In what appears to be the worst episode in recent times of migrant deaths associated with dangerous border crossings into the U.S., the bodies of at least 53 people were recovered from an abandoned tractor-trailer in San Antonio, Texas. Reports suggested that the migrants, hailing from Mexico, the Honduras, Guatemala, and El Salvador, died from the extreme temperatures inside the truck, amidst a lethal heat wave. The grim episode highlights yet again the perils faced by those seeking asylum or better economic prospects in the U.S., who come up against the country’s immigration policies, which are yet very much a work-in-progress. On the one hand, the latest crisis underscores the serious lacunae in border policy enforcement. Despite the searing summer, border crossings in this region have remained stubbornly high over the past two years. In May 2020, the U.S. Border Patrol encountered 23,237 migrants, whereas in May 2022, that number was 2,39,146 — said to be more than in any single month in the past three years. Even worse, Mexican officials have confirmed that the truck passed through a federal immigration checkpoint within the territory of the U.S. and yet was not inspected. With approximately 20,000 trucks passing through the commercial corridor from Laredo to San Antonio every day, and even more across U.S.-Mexico crossing routes overall, there is a woeful shortage of manpower and surveillance systems.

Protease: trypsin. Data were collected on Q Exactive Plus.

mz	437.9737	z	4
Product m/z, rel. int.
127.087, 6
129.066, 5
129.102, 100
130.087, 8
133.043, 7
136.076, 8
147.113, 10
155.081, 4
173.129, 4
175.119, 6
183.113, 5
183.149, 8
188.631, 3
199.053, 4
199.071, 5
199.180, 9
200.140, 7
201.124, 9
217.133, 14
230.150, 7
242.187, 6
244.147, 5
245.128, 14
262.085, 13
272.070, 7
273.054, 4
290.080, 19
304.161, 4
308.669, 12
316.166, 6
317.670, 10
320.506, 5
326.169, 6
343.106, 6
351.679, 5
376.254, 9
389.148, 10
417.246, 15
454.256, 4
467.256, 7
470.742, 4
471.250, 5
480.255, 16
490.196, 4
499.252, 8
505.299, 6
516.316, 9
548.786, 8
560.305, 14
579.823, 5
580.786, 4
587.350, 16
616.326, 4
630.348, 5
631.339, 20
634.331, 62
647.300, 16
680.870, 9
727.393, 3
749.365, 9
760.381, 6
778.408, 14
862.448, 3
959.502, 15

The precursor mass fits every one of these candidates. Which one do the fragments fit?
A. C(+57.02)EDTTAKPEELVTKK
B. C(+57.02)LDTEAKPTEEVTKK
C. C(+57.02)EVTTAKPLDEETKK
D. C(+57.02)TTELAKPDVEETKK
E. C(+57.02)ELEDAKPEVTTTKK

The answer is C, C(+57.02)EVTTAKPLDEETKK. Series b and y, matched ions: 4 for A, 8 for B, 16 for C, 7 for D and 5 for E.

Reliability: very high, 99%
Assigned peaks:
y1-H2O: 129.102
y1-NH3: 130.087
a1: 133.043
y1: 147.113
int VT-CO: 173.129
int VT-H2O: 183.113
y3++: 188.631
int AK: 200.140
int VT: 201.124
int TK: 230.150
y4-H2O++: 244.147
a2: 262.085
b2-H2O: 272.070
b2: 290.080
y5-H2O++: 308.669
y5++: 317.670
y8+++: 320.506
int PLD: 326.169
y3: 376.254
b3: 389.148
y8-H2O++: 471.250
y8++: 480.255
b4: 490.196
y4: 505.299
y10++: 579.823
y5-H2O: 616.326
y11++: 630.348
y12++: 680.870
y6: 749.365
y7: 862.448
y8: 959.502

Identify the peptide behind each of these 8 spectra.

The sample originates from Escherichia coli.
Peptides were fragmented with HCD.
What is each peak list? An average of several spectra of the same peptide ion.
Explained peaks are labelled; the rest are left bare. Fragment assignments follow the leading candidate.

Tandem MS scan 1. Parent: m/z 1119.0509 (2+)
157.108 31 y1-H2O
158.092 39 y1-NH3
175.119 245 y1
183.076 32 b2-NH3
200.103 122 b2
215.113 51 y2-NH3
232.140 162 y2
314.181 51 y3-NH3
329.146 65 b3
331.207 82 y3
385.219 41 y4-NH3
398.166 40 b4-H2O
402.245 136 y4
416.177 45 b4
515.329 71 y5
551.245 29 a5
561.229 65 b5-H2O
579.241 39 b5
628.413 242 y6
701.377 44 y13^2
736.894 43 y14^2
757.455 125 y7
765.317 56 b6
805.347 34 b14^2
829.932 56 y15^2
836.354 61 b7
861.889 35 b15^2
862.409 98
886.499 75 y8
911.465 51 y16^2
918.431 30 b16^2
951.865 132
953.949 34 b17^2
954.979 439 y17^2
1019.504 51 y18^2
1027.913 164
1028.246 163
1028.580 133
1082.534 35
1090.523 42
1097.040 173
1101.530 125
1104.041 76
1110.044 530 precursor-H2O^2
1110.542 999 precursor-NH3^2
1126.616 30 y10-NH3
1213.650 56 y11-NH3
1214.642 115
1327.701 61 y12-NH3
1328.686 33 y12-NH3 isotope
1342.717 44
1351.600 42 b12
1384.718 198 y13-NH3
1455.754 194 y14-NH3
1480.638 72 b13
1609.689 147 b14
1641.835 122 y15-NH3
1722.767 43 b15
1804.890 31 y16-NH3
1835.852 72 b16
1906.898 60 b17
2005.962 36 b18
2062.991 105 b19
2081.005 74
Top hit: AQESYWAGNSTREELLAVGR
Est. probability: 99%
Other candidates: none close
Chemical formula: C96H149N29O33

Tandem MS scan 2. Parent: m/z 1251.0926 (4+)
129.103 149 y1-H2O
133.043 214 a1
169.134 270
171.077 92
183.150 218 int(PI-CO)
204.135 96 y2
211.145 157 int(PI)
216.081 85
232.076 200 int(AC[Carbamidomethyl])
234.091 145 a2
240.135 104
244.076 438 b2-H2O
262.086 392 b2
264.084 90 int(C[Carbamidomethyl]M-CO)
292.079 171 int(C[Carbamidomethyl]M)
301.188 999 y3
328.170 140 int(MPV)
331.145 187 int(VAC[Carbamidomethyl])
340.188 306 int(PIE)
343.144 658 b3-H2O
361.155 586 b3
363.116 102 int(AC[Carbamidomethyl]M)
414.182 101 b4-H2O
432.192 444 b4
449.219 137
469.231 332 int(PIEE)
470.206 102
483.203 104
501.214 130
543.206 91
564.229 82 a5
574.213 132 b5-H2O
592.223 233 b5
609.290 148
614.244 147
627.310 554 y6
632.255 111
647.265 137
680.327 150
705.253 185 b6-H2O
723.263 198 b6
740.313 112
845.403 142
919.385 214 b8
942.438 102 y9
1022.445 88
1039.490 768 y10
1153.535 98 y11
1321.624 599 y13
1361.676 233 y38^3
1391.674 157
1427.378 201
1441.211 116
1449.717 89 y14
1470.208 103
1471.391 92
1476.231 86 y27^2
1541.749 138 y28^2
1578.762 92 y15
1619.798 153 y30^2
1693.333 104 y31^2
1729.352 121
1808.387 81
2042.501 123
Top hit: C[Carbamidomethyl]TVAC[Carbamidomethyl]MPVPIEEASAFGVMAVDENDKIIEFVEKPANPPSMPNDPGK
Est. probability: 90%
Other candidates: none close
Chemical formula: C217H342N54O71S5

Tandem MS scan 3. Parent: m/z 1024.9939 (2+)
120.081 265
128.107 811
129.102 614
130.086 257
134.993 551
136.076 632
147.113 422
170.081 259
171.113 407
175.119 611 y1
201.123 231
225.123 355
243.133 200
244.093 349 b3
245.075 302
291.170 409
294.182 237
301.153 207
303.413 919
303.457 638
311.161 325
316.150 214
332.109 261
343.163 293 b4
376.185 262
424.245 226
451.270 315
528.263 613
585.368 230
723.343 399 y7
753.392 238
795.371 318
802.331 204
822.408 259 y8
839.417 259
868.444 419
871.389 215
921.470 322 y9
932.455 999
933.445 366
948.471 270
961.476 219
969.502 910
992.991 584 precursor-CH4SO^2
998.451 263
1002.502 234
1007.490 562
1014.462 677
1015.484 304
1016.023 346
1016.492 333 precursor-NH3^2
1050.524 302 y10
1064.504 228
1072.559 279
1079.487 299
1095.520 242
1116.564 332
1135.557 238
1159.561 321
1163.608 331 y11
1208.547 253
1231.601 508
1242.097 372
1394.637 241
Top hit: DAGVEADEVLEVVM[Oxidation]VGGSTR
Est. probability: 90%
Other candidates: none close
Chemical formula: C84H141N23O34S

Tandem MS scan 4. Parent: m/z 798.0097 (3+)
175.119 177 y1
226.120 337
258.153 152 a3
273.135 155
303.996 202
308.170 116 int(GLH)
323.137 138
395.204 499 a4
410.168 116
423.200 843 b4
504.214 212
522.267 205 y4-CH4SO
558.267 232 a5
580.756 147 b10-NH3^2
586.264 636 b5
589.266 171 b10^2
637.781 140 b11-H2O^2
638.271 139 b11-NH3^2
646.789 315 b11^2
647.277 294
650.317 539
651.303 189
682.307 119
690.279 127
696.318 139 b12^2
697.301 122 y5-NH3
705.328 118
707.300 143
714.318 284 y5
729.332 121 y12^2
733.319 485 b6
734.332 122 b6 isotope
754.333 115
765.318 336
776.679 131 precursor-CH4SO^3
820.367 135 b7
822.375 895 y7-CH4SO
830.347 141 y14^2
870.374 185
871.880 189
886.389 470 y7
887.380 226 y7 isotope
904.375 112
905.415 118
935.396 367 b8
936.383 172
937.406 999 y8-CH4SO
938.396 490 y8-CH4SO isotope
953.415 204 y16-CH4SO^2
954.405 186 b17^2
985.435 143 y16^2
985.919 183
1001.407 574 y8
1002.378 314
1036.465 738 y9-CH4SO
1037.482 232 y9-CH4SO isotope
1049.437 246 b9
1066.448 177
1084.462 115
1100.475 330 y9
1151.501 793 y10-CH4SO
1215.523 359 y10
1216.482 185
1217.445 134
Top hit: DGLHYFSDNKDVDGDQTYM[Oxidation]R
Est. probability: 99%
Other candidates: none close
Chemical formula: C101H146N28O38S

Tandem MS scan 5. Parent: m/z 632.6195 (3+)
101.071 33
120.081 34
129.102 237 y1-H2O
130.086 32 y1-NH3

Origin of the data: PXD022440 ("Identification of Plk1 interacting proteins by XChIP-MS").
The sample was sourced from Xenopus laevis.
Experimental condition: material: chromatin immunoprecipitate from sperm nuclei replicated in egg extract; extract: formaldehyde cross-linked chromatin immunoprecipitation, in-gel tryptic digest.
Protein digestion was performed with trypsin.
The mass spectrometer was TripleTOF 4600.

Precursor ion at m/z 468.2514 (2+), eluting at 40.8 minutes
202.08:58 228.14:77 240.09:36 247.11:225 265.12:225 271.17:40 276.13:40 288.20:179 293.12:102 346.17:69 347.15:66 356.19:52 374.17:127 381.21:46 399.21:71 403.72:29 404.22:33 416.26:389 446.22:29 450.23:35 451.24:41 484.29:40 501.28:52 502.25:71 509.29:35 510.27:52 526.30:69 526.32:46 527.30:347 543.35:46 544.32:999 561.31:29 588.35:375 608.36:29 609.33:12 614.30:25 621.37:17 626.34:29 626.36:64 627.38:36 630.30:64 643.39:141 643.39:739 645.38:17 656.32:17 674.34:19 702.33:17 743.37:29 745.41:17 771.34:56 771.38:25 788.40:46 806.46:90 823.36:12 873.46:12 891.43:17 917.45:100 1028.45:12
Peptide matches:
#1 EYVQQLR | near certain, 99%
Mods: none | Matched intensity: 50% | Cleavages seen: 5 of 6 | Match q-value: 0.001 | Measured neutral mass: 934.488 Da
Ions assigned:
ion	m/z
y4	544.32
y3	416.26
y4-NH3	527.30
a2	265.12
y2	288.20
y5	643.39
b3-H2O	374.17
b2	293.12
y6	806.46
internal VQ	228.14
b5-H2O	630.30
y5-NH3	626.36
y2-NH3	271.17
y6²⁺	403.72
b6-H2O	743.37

Nevertheless, it is the bigger questions behind cross-border migration into the U.S. and its fallout, as shown above, that are troubling. Democrats and Republicans have locked horns over comprehensive immigration reform in a multitude of negotiations and across hundreds of bills proposed in Congress. Yet there is a fundamental unwillingness to find bipartisan solutions for immigration policy, in the way that the Bipartisan Safer Communities Act came out of a collaborative effort and now offers a glimmer of hope towards containing gun violence. While Democrats have dug in their heels on subjects such as a path to citizenship for law-abiding undocumented workers in the U.S. who meet certain conditions, including Deferred Action for Childhood Arrivals, Republicans have tended to focus more on keeping undocumented migrants out at the border. The problem with their refusing to hammer out compromise solutions is that the resultant failure to evolve a well-funded yet enlightened immigration policy leads to avoidable deaths of the kind seen in San Antonio. Whatever they cede or do not cede politically to liberals, conservatives must realise that there is no resisting the “melting pot” effect coterminous with the U.S.’s social and economic progress, and for that process to work smoothly, the U.S. must rationally and humanely manage the inflow of migrants across its southern border.